Reyes explained that investigations into 40 patients with pancreatic cancer discovered that MDSCs were in the tumour microenvironment and also the perineural niche of tumour cells. Using RNA sequencing and spatial transcriptomic technology to define the transcriptomic signature of pancreatic cancer with severe neural invasion, the researchers determined the differential gene expression on nerves that had been invaded by tumours and those that had not. The potential invasiveness of pancreatic tumour cells on dorsal root ganglion neurons in the presence of MDSCs was analysed with in vitro migration assays and secretome arrays.

Researchers discovered that patients with pancreatic cancer with severe neural invasion had more intratumoural MDSCs, and that the perineural niche of tumour-invaded nerves had increased MDSC infiltration compared with non-invaded nerves. Furthermore, the migratory behaviour of pancreatic cancer cells towards neurons was enhanced by interacting with MDSCs, which lead to more proliferation of MDSC, and increased CXCL8 and CCL5 secretion.

CXCL8 expression was marked significantly highly in tumour-invaded nerves; however, its expression remained constant on tumour cells. Researchers noted that there was increased chemokine activity and CXCR-chemokine receptor binding after enrichment analysis of bulk RNA sequencing.

Reyes believes that these findings support the theory that CXCL8 activity aids the recruitment of MDSCs to nerves that have been invaded by pancreatic cancer cells.

Turning Up the Heat for Helicobacter pylori

ERADICATION of Helicobacter pylori can reduce the risk of upper gastrointestinal (UGI) ulcer bleeding in aspirin users, according to HEAT, a large-scale trial in UK primary care. The results were shared by Christopher John Hawkey, Simple Trials for Academic Research (STAR) Unit, Nottingham Digestive Diseases Centre, University of Nottingham, UK, at the 30th UEG Week.

HEAT researchers investigated whether H. pylori eradication could reduce UGI ulcer bleeding with aspirin therapy. Between 2012 and 2017, 30,024 patients aged ≥60 years who had been receiving aspirin for a minimum of 4 months were recruited from UK primary care databases. Individuals using proton pump inhibitors, H2 receptor antagonists, and non-steroidal anti-inflammatory drugs were excluded.

The patients took a C13 urea H. pylori breath test. A total of 5,353 had positive tests, and were randomised to receive active eradication treatment (lansoprazole 30 mg, clarithromycin 500 mg, and metronidazole 400 mg twice daily; n=2,677) or matched placebo (n=2,676).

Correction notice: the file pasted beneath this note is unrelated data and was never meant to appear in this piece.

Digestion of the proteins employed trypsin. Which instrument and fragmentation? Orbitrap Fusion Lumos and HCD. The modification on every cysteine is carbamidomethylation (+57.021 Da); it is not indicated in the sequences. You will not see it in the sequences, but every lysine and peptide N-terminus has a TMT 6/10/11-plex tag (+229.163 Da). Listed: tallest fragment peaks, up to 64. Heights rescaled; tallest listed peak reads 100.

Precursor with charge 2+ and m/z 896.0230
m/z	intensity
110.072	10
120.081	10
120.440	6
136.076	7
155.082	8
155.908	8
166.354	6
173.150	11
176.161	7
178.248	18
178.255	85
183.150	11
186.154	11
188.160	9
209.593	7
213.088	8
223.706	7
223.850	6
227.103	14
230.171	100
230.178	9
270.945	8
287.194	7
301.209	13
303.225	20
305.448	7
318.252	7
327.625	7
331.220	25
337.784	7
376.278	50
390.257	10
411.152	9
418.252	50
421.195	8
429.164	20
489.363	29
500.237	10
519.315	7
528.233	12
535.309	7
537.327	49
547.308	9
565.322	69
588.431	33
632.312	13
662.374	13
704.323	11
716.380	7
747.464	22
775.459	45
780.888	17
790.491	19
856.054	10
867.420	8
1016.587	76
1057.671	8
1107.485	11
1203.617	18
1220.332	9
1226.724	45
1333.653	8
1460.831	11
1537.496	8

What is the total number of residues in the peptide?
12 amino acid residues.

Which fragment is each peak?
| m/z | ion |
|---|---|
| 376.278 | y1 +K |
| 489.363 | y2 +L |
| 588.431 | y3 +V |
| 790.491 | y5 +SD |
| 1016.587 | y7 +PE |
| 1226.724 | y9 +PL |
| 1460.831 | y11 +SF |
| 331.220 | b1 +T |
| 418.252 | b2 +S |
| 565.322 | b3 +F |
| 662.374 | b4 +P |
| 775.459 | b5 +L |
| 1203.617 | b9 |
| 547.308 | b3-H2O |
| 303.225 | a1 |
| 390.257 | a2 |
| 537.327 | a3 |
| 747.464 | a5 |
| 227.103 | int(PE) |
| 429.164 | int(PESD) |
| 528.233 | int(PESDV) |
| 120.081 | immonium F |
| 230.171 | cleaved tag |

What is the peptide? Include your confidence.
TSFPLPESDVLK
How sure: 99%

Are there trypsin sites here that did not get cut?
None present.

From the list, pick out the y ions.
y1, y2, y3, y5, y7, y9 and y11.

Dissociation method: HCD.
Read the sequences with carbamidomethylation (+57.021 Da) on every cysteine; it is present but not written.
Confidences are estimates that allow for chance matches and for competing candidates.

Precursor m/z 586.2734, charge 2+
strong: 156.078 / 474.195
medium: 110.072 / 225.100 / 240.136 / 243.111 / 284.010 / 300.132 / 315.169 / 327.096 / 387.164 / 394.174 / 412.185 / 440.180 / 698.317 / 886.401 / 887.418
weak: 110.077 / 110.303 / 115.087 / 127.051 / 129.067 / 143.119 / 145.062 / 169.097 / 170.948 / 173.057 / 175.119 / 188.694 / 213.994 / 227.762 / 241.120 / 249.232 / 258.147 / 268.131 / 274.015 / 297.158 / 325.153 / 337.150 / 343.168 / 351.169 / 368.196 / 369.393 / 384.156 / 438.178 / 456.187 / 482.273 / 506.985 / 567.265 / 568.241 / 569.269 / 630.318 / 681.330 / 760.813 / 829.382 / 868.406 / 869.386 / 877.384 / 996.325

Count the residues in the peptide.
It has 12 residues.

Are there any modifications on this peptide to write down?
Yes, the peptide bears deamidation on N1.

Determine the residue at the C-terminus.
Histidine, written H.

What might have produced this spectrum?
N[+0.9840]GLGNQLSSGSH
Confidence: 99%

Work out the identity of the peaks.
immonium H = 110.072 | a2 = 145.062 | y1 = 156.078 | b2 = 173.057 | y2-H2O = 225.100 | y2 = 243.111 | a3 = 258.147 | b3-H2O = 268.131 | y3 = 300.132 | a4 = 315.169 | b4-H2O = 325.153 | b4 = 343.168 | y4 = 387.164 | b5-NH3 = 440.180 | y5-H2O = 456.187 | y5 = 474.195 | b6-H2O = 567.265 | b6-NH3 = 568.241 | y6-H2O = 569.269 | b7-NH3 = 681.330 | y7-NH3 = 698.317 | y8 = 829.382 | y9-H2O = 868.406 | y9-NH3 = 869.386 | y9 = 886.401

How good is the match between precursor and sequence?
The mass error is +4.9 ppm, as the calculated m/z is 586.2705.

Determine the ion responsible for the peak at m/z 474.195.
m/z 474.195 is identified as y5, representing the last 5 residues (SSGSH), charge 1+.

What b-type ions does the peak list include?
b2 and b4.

Of the 10% of patients who had an end-of-trial breath test, 90.7% in the treatment group tested negative for H. pylori; however, only 24.0% of the controls did. Furthermore, there were only 18 episodes of UGI ulcer bleeding in the treatment group versus 27 in the control.

Researchers found that, during the first 2.5 years, there were 6 episodes of UGI bleedings in the treatment group compared to 17 in the control group. Furthermore, antiplatelet medication use dropped by 12.7% and 12.3% in the treatment and control groups, respectively; however, an analysis of adjusted medication use during the follow-up remained significant, and use of proton pump inhibitors increased in both groups.

There was no advantage in the treatment group after the first 2.5 years for 22 ulcer bleeds, and there was no benefit for eradication for other clinically significant gastrointestinal bleeding, clinically detected uncomplicated ulcers, or dyspepsia. Unfortunately, 306 patients in the treatment group and 351 in the control group died.

Upadacitinib Effective in Treating Ulcerative Colitis

UPADACITINIB 15 mg or 30 mg is more effective in the treatment of moderately to severely active ulcerative colitis (UC) than placebo, in terms of clinical remission at Week 52. The results of the Phase III U-ACHIEVE study were presented at UEG Week 2022. 

Upadacitinib, an oral selective and reversible Janus kinase inhibitor, was shown to be superior to placebo. The multicentre, randomised, double-blind, placebo-controlled study evaluated the safety and efficacy of maintenance upacitinib in patients with UC. The primary endpoint was clinical remission, defined by an adapted Mayo score of ≤2, and secondary endpoints included endoscopic improvement and remission, maintenance of clinical remission, steroid-free clinical remission, and histologic endoscopic mucosal improvement. Participants had achieved clinical response when using 45 mg of upadacitinib once daily following 8 weeks of induction therapy. They were randomised to receive placebo, upadacitinib 15 mg, or upadacitinib 30 mg. At Week 52, the number of patients who achieved clinical remission was significantly higher in those treated with upadacitinib 15 mg and 30 mg (40.4% and 53.6%, respectively), compared to those who received placebo (10.8%). Those who received upadacitinib were also more likely to achieve the secondary endpoints. Furthermore, those who received the treatment showed reductions in bowel urgency.